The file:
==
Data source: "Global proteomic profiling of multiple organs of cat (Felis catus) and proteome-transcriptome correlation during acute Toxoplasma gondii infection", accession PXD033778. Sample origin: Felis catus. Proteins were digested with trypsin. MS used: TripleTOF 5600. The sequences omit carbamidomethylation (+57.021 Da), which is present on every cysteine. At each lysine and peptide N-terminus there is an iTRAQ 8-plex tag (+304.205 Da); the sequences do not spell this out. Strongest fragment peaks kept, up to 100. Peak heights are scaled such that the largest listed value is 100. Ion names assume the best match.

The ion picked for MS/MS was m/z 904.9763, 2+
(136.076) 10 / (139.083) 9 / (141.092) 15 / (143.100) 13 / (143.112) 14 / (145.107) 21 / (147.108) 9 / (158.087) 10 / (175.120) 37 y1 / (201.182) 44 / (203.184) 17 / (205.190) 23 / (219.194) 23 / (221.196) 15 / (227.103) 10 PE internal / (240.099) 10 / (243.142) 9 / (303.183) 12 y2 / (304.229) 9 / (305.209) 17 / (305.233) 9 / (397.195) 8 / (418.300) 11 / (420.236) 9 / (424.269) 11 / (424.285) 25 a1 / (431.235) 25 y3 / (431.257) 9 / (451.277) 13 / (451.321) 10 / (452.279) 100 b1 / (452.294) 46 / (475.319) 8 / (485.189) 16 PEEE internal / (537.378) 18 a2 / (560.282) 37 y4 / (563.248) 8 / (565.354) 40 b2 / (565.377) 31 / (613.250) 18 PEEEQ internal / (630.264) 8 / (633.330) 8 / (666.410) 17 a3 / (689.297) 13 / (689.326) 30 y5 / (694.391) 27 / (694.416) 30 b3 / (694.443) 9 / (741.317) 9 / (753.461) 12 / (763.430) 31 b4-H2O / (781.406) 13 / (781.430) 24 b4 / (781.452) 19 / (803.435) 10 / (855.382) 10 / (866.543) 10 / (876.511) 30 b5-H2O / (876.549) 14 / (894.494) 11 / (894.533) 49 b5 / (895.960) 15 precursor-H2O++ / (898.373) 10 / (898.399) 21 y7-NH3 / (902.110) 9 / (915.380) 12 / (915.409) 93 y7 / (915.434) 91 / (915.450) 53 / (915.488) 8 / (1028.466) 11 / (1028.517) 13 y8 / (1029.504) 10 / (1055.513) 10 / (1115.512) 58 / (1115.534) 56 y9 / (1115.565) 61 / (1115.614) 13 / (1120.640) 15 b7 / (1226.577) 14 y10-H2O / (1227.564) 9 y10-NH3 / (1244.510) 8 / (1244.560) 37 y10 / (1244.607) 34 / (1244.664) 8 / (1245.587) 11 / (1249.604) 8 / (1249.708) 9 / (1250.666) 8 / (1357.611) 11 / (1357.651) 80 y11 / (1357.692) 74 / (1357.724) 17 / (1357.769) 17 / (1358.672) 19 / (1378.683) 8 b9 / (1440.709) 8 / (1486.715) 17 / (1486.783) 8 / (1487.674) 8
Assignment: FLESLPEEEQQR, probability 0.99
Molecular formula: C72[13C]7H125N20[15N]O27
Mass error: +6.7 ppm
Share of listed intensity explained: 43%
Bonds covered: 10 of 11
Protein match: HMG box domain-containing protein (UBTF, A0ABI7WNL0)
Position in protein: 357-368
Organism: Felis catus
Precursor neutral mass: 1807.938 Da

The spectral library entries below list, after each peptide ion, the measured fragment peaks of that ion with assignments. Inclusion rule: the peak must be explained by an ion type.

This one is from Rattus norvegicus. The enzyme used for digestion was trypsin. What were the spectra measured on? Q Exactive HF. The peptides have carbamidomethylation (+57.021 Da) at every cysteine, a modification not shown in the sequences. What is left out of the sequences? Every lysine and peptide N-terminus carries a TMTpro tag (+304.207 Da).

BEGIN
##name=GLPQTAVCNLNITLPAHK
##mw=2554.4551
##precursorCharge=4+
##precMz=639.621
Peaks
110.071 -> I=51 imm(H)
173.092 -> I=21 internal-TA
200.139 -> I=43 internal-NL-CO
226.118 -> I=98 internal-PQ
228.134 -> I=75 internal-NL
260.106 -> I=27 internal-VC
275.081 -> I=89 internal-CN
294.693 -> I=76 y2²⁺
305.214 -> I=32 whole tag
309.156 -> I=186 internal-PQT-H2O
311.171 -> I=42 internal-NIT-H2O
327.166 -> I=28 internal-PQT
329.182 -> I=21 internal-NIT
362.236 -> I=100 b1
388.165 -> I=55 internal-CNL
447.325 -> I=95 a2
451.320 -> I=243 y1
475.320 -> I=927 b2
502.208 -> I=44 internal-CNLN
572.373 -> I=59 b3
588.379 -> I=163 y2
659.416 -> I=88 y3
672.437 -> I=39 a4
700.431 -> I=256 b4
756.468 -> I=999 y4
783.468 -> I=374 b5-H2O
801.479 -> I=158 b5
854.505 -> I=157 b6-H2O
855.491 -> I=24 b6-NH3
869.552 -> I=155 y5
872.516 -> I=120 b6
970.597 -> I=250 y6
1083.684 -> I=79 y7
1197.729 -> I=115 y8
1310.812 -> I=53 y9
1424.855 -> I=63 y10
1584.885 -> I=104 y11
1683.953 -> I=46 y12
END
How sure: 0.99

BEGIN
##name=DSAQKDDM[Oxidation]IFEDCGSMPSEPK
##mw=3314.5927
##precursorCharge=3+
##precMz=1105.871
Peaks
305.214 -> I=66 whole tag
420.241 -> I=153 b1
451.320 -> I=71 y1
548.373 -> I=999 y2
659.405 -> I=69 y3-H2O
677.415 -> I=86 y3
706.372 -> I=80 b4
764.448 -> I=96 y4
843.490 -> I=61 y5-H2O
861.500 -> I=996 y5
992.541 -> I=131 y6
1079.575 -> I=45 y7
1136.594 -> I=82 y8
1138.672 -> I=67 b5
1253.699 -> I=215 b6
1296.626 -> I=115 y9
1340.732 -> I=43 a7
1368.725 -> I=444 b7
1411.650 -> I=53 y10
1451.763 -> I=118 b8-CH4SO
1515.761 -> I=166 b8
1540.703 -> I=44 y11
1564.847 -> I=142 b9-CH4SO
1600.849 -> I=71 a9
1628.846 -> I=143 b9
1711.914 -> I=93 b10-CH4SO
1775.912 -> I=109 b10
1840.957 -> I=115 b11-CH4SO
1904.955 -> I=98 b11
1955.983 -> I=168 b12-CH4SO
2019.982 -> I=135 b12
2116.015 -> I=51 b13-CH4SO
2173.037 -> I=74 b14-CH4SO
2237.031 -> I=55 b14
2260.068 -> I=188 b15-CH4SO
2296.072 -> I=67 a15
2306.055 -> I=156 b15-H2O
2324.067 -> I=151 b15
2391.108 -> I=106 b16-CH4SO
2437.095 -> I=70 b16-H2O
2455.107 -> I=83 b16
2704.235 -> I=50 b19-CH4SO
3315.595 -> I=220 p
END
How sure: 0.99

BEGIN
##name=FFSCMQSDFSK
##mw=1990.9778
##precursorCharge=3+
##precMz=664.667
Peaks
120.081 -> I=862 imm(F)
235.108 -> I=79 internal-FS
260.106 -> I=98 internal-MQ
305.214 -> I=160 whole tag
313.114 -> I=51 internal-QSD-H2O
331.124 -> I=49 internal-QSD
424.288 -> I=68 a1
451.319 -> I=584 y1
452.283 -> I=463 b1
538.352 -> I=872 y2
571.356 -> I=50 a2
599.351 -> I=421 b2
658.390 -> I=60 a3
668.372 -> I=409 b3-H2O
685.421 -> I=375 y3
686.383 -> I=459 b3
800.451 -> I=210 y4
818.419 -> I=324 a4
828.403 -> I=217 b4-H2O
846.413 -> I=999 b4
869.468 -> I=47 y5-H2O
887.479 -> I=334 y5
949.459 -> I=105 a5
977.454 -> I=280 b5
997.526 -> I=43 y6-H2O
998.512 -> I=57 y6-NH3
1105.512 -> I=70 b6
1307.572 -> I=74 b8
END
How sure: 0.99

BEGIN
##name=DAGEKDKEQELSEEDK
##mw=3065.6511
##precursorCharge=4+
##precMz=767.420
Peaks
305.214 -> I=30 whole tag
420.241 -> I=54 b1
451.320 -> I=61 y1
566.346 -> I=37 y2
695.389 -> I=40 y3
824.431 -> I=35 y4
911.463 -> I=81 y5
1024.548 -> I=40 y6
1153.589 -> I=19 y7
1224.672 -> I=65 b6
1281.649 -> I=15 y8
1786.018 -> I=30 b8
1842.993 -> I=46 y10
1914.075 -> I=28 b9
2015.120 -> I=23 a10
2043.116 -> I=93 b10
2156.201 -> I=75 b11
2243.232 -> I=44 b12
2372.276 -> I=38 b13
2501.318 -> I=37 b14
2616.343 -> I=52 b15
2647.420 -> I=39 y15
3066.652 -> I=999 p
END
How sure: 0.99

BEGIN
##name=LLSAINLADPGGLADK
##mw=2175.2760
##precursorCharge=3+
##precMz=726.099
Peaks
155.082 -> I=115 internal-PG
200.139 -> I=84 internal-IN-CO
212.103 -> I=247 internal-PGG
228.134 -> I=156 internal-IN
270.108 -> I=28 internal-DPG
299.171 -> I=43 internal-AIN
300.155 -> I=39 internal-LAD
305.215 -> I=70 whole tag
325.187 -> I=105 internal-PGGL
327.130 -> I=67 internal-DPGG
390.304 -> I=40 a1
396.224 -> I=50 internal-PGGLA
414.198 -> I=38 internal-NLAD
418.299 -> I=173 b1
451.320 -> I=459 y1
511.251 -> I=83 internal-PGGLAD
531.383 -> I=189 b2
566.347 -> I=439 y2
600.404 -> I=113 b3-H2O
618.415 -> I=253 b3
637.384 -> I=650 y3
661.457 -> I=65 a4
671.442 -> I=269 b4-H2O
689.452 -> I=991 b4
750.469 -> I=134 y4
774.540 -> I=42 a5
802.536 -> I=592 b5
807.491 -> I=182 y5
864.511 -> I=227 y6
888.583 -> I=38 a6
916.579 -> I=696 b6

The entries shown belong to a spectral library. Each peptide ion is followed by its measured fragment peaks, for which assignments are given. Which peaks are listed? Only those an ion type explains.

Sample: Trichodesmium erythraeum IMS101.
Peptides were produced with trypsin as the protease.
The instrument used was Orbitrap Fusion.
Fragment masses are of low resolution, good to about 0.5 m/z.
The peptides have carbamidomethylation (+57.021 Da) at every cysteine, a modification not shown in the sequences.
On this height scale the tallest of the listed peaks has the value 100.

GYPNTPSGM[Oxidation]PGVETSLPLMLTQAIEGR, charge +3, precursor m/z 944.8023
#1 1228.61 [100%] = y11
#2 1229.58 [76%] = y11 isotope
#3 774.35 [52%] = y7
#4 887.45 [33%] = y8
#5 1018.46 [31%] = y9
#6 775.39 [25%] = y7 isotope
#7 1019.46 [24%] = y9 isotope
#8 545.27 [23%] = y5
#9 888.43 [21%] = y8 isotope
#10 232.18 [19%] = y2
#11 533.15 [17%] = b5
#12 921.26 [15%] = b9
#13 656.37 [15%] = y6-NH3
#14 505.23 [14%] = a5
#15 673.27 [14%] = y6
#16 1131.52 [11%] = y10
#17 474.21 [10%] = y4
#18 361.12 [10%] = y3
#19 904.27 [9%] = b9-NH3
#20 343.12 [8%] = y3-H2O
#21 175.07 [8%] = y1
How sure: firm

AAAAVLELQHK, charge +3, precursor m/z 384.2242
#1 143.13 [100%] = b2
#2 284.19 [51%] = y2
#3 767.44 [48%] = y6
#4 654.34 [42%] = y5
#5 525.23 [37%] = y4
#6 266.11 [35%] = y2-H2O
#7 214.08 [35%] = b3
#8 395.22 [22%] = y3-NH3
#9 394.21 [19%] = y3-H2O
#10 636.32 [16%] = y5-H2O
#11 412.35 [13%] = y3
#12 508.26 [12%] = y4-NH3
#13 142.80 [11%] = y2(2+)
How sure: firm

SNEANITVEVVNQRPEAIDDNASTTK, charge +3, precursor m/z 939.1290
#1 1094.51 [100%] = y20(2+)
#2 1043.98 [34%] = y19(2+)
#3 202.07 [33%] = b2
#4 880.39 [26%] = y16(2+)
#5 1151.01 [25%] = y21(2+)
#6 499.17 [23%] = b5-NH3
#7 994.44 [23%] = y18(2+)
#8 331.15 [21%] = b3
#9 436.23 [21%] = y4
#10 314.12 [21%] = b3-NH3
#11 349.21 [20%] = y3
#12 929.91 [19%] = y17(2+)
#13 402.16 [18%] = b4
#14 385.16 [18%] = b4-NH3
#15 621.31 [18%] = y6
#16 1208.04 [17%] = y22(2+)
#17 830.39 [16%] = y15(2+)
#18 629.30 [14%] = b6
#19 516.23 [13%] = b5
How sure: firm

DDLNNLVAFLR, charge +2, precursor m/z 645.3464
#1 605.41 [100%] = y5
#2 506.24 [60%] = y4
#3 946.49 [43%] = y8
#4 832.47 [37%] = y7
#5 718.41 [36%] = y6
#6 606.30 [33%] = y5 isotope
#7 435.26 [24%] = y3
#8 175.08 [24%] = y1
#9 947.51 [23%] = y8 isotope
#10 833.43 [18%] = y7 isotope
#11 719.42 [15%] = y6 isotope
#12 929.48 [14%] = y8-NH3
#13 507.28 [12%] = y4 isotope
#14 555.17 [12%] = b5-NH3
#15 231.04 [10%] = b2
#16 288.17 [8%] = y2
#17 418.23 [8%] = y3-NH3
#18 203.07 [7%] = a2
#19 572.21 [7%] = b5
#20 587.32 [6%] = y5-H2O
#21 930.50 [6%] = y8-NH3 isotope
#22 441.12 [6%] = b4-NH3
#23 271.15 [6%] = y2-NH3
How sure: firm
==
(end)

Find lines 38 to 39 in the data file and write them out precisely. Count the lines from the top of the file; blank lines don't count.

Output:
475.320 -> I=927 b2
502.208 -> I=44 internal-CNLN